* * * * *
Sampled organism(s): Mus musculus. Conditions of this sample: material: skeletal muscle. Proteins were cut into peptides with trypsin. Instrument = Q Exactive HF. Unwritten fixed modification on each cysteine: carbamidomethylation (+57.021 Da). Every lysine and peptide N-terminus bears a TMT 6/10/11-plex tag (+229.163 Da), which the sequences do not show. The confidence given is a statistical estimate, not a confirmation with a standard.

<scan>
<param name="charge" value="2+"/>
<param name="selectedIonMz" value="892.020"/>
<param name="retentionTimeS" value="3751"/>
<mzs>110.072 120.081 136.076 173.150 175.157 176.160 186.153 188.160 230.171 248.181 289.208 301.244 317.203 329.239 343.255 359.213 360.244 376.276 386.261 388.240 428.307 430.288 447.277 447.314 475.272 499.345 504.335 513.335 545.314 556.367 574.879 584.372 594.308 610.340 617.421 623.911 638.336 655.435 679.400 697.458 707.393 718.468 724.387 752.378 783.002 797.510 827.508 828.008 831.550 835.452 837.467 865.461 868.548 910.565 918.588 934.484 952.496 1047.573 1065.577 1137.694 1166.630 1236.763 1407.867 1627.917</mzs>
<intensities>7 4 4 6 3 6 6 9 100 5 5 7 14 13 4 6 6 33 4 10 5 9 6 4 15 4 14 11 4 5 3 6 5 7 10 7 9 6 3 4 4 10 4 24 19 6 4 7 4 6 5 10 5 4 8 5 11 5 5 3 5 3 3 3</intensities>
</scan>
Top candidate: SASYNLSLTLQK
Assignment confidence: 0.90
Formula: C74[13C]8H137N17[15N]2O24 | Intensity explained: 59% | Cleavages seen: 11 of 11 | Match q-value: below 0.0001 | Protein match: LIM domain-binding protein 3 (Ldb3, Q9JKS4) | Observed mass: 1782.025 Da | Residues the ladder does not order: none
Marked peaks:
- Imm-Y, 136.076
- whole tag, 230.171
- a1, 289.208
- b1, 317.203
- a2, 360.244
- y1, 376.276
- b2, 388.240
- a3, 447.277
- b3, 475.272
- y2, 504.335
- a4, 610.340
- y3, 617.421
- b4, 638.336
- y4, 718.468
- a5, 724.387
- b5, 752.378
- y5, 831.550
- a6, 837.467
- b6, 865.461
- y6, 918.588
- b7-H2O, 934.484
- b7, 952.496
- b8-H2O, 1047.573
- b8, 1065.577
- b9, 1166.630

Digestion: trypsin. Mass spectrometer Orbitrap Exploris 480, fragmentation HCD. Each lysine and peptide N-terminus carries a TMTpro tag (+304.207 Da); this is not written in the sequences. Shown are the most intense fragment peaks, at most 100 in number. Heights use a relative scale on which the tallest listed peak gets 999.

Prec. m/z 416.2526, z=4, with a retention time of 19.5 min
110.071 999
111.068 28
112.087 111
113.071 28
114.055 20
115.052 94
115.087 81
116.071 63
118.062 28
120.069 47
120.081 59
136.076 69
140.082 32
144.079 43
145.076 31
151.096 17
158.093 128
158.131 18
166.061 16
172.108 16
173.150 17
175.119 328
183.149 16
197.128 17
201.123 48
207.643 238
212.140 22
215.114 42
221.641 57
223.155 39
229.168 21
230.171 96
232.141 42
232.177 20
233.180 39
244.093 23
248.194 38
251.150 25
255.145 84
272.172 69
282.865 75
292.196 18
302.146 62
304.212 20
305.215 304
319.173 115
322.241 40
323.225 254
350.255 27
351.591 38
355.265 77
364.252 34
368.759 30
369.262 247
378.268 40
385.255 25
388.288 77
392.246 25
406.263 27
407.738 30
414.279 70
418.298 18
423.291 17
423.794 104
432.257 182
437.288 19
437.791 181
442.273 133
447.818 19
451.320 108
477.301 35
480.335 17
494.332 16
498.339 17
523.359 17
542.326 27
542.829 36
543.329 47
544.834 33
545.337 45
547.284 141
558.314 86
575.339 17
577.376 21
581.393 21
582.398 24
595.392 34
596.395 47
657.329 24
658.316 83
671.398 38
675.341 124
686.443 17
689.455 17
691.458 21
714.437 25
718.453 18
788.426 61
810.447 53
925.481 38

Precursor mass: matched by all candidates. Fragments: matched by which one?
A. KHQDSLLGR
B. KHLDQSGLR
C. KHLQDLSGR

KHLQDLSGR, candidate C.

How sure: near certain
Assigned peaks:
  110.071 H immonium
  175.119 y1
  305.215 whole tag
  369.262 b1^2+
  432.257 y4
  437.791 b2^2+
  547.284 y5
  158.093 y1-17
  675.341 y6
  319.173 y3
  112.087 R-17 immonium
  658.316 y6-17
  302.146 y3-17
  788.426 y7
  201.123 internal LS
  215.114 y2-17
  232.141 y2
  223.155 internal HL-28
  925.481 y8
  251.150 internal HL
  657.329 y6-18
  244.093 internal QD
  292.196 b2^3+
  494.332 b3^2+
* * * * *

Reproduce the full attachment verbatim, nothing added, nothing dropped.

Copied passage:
Sampled organism(s): Mus musculus. Conditions of this sample: material: skeletal muscle. Proteins were cut into peptides with trypsin. Instrument = Q Exactive HF. Unwritten fixed modification on each cysteine: carbamidomethylation (+57.021 Da). Every lysine and peptide N-terminus bears a TMT 6/10/11-plex tag (+229.163 Da), which the sequences do not show. The confidence given is a statistical estimate, not a confirmation with a standard.

<scan>
<param name="charge" value="2+"/>
<param name="selectedIonMz" value="892.020"/>
<param name="retentionTimeS" value="3751"/>
<mzs>110.072 120.081 136.076 173.150 175.157 176.160 186.153 188.160 230.171 248.181 289.208 301.244 317.203 329.239 343.255 359.213 360.244 376.276 386.261 388.240 428.307 430.288 447.277 447.314 475.272 499.345 504.335 513.335 545.314 556.367 574.879 584.372 594.308 610.340 617.421 623.911 638.336 655.435 679.400 697.458 707.393 718.468 724.387 752.378 783.002 797.510 827.508 828.008 831.550 835.452 837.467 865.461 868.548 910.565 918.588 934.484 952.496 1047.573 1065.577 1137.694 1166.630 1236.763 1407.867 1627.917</mzs>
<intensities>7 4 4 6 3 6 6 9 100 5 5 7 14 13 4 6 6 33 4 10 5 9 6 4 15 4 14 11 4 5 3 6 5 7 10 7 9 6 3 4 4 10 4 24 19 6 4 7 4 6 5 10 5 4 8 5 11 5 5 3 5 3 3 3</intensities>
</scan>
Top candidate: SASYNLSLTLQK
Assignment confidence: 0.90
Formula: C74[13C]8H137N17[15N]2O24 | Intensity explained: 59% | Cleavages seen: 11 of 11 | Match q-value: below 0.0001 | Protein match: LIM domain-binding protein 3 (Ldb3, Q9JKS4) | Observed mass: 1782.025 Da | Residues the ladder does not order: none
Marked peaks:
- Imm-Y, 136.076
- whole tag, 230.171
- a1, 289.208
- b1, 317.203
- a2, 360.244
- y1, 376.276
- b2, 388.240
- a3, 447.277
- b3, 475.272
- y2, 504.335
- a4, 610.340
- y3, 617.421
- b4, 638.336
- y4, 718.468
- a5, 724.387
- b5, 752.378
- y5, 831.550
- a6, 837.467
- b6, 865.461
- y6, 918.588
- b7-H2O, 934.484
- b7, 952.496
- b8-H2O, 1047.573
- b8, 1065.577
- b9, 1166.630

Digestion: trypsin. Mass spectrometer Orbitrap Exploris 480, fragmentation HCD. Each lysine and peptide N-terminus carries a TMTpro tag (+304.207 Da); this is not written in the sequences. Shown are the most intense fragment peaks, at most 100 in number. Heights use a relative scale on which the tallest listed peak gets 999.

Prec. m/z 416.2526, z=4, with a retention time of 19.5 min
110.071 999
111.068 28
112.087 111
113.071 28
114.055 20
115.052 94
115.087 81
116.071 63
118.062 28
120.069 47
120.081 59
136.076 69
140.082 32
144.079 43
145.076 31
151.096 17
158.093 128
158.131 18
166.061 16
172.108 16
173.150 17
175.119 328
183.149 16
197.128 17
201.123 48
207.643 238
212.140 22
215.114 42
221.641 57
223.155 39
229.168 21
230.171 96
232.141 42
232.177 20
233.180 39
244.093 23
248.194 38
251.150 25
255.145 84
272.172 69
282.865 75
292.196 18
302.146 62
304.212 20
305.215 304
319.173 115
322.241 40
323.225 254
350.255 27
351.591 38
355.265 77
364.252 34
368.759 30
369.262 247
378.268 40
385.255 25
388.288 77
392.246 25
406.263 27
407.738 30
414.279 70
418.298 18
423.291 17
423.794 104
432.257 182
437.288 19
437.791 181
442.273 133
447.818 19
451.320 108
477.301 35
480.335 17
494.332 16
498.339 17
523.359 17
542.326 27
542.829 36
543.329 47
544.834 33
545.337 45
547.284 141
558.314 86
575.339 17
577.376 21
581.393 21
582.398 24
595.392 34
596.395 47
657.329 24
658.316 83
671.398 38
675.341 124
686.443 17
689.455 17
691.458 21
714.437 25
718.453 18
788.426 61
810.447 53
925.481 38

Precursor mass: matched by all candidates. Fragments: matched by which one?
A. KHQDSLLGR
B. KHLDQSGLR
C. KHLQDLSGR

KHLQDLSGR, candidate C.

How sure: near certain
Assigned peaks:
  110.071 H immonium
  175.119 y1
  305.215 whole tag
  369.262 b1^2+
  432.257 y4
  437.791 b2^2+
  547.284 y5
  158.093 y1-17
  675.341 y6
  319.173 y3
  112.087 R-17 immonium
  658.316 y6-17
  302.146 y3-17
  788.426 y7
  201.123 internal LS
  215.114 y2-17
  232.141 y2
  223.155 internal HL-28
  925.481 y8
  251.150 internal HL
  657.329 y6-18
  244.093 internal QD
  292.196 b2^3+
  494.332 b3^2+